#5: Margaret Hamilton Suffered a Horrific Injury While Filming

Speaking of the Wicked Witch of the West… Margaret Hamilton’s on set suffering was not limited to her liquid diet. During the scene in which her character disappears amidst a cloud of smoke and fire, the elevator meant to transport Hamilton below set malfunctioned, trapping the actress close to the pyrotechnics display. This caused her to suffer terrible burns on her skin and face – with the cameras continuing to roll. As such, no more takes were shot, with the director opting to go with the original rehearsal shot that didn’t involve bodily harm. Ironically enough, Hamilton’s stunt double, Betty Danko, also endured a brutal on set injury when the pipe beneath her broomstick exploded, sending her hurtling into the air and causing a "two-inch-deep wound” to her leg.

#4: Judy Garland Was Slapped by Director Victor Fleming

During the Cowardly Lion’s big entrance, Judy Garland simply could not stop laughing. The giggling was so persistent, that director Victor Fleming took drastic measures to make her stop. The renowned director, who helmed dozens of flicks, including the seminal 1939 film, “Gone with the Wind”, took Garland aside, slapped her on the cheek and quipped, “'Now go in there and work.” Afterward, Fleming apparently felt so bad that he told the crew to punch him in the face, as punishment for his boorish behavior. Instead, Garland planted a kiss on his nose. Man, Hollywood was weird back in the 30s.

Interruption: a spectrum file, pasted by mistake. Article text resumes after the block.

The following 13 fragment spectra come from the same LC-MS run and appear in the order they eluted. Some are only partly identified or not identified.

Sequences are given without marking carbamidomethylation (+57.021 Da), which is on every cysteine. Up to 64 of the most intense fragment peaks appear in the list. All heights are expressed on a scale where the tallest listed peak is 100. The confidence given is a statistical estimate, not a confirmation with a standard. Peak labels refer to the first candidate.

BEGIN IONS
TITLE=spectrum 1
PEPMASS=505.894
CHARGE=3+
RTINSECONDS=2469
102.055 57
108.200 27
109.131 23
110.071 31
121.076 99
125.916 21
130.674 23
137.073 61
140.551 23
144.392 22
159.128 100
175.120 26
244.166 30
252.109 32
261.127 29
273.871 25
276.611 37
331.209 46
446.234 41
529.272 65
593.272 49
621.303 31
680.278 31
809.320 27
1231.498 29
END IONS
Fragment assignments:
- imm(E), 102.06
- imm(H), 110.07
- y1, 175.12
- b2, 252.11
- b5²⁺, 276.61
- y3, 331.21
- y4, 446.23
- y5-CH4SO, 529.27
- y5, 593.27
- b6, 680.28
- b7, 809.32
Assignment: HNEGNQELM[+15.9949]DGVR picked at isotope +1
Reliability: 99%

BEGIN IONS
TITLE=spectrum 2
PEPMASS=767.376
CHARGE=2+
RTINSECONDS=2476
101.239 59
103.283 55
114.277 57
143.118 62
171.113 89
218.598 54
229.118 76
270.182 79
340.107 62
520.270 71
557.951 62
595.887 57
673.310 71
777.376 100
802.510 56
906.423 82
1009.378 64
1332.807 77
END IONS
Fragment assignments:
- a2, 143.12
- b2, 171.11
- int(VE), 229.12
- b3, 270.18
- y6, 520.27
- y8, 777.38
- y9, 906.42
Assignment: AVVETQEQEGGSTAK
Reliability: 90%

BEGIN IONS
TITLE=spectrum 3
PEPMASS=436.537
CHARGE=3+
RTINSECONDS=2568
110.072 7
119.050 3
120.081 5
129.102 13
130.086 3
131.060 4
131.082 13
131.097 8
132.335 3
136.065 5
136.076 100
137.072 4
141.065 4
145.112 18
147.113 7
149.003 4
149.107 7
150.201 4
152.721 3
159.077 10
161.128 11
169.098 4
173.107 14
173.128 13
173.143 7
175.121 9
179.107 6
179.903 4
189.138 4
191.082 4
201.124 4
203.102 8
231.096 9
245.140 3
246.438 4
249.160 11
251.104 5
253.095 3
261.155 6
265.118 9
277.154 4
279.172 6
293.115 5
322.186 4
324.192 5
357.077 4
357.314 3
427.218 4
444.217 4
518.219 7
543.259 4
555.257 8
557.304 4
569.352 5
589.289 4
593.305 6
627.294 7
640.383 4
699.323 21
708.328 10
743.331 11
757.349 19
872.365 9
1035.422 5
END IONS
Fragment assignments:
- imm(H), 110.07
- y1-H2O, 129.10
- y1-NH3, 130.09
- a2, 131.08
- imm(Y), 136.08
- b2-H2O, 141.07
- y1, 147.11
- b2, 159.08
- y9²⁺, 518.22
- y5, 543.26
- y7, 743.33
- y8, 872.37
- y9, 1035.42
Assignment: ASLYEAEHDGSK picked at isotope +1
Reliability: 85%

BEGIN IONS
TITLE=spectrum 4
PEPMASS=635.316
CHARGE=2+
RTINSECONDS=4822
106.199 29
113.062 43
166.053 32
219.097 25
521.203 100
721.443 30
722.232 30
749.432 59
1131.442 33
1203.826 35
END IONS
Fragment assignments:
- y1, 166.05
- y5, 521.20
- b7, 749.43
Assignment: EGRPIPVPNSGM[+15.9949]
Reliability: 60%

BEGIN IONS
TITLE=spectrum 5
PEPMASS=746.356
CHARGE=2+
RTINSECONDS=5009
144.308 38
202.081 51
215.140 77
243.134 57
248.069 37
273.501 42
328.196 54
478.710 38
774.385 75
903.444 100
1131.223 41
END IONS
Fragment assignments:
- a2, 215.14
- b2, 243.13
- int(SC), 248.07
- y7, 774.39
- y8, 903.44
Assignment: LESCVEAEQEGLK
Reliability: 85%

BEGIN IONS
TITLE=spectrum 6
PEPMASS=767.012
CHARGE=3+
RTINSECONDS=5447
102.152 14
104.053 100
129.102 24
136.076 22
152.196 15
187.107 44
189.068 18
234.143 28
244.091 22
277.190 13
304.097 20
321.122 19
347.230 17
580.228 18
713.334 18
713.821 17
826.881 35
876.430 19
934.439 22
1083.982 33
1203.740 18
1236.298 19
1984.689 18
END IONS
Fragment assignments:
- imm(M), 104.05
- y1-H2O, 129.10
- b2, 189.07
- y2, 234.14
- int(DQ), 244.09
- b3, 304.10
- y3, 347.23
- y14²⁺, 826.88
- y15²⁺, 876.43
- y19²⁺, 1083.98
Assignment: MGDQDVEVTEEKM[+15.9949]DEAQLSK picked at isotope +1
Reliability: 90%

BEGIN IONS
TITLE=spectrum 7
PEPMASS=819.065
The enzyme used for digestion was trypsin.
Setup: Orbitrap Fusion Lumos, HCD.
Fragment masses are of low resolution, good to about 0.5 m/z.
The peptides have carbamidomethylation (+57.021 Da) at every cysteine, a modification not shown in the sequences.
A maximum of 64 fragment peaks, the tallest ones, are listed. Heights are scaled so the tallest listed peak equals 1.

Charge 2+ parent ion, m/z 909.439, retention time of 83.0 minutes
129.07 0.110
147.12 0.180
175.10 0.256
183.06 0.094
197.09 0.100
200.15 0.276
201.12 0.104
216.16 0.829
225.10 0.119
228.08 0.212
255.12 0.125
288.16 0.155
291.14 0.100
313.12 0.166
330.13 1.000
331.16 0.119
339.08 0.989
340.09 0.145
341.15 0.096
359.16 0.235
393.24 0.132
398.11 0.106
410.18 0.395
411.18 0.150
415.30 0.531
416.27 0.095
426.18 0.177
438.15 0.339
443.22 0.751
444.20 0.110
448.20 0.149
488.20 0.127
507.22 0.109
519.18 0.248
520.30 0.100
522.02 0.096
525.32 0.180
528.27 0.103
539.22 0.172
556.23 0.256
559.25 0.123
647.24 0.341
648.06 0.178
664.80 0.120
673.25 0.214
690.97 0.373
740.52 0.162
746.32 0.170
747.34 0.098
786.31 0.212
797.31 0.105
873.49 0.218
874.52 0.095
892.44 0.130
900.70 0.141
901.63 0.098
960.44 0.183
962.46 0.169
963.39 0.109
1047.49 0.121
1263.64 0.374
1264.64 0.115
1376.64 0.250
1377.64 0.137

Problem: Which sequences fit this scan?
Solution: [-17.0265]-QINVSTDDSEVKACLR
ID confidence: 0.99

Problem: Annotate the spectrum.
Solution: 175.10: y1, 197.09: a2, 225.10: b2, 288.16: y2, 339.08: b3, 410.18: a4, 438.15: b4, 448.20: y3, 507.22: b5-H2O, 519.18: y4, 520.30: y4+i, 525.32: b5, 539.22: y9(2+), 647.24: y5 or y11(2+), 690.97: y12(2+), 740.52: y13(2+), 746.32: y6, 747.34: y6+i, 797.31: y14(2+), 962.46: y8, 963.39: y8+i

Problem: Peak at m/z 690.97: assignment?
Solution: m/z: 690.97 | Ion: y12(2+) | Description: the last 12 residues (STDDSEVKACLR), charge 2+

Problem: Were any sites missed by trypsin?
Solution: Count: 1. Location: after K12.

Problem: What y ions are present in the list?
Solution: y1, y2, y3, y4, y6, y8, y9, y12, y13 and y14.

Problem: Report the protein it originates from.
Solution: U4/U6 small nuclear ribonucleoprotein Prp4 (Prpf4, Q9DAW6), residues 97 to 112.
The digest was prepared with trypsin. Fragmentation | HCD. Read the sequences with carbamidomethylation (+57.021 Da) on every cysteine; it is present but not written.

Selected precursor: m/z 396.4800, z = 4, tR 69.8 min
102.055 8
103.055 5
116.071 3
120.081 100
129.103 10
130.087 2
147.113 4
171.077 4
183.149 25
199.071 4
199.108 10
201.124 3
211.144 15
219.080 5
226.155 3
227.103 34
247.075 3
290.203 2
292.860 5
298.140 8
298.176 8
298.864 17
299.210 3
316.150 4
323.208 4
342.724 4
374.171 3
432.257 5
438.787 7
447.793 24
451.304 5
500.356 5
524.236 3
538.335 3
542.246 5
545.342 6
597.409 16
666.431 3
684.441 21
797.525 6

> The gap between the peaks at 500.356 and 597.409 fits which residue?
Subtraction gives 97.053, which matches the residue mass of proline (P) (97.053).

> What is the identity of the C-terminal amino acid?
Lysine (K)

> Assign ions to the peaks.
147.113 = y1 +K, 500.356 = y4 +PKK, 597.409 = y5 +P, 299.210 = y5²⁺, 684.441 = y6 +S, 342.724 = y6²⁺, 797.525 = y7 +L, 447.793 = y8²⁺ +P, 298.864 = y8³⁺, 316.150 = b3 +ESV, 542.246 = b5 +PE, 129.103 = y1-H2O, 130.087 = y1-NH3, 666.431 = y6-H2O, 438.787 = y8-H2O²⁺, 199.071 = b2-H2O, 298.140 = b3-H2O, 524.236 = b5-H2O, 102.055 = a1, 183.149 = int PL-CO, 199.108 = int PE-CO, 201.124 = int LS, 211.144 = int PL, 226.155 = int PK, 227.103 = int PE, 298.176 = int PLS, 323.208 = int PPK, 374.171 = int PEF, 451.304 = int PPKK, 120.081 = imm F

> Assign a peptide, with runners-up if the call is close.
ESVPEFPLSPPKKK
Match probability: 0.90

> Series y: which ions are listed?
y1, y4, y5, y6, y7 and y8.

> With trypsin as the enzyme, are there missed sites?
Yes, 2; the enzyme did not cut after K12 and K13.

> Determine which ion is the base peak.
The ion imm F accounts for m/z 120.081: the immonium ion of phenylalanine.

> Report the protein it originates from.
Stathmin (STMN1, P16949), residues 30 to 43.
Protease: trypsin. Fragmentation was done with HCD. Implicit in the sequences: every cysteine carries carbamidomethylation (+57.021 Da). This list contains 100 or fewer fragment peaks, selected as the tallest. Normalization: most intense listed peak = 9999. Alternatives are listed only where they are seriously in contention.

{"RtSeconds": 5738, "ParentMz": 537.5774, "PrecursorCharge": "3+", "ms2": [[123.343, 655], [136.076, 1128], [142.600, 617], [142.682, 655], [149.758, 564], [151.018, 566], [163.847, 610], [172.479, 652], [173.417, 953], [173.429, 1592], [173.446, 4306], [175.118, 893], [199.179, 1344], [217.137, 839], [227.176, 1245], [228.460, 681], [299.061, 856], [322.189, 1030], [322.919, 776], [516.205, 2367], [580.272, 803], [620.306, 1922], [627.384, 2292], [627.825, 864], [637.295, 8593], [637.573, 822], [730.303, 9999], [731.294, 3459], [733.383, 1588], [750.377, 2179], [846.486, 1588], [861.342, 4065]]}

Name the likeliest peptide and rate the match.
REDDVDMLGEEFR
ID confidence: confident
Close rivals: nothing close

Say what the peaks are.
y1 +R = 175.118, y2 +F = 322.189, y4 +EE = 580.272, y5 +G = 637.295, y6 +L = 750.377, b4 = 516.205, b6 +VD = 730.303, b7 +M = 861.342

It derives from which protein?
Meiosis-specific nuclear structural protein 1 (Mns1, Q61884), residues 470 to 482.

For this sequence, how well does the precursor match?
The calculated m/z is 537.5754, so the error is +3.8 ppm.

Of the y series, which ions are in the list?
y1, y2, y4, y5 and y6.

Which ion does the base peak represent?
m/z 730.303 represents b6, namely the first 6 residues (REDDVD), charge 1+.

#3: Judy Garland Became Addicted to "Pep Pills" During Filming

Garland’s addiction struggles with drugs and alcohol have been well-documented, and it’s no secret that her addiction to amphetamines began while she was filming “The Wizard of Oz”. Incredibly, the pills were often provided by her own mother, who felt that they would help boost her performance. Of course, it wasn’t just mommy dearest leading Garland down a dark path. The studio wanted her on amphetamines to, as noted earlier, lose weight, and also the actress later remarked that the studio would knock her and future co-star Mickey Rooney “out with sleeping pills…then after four hours they’d wake us up and give us the pep pills again so we could work 72 hours in a row.”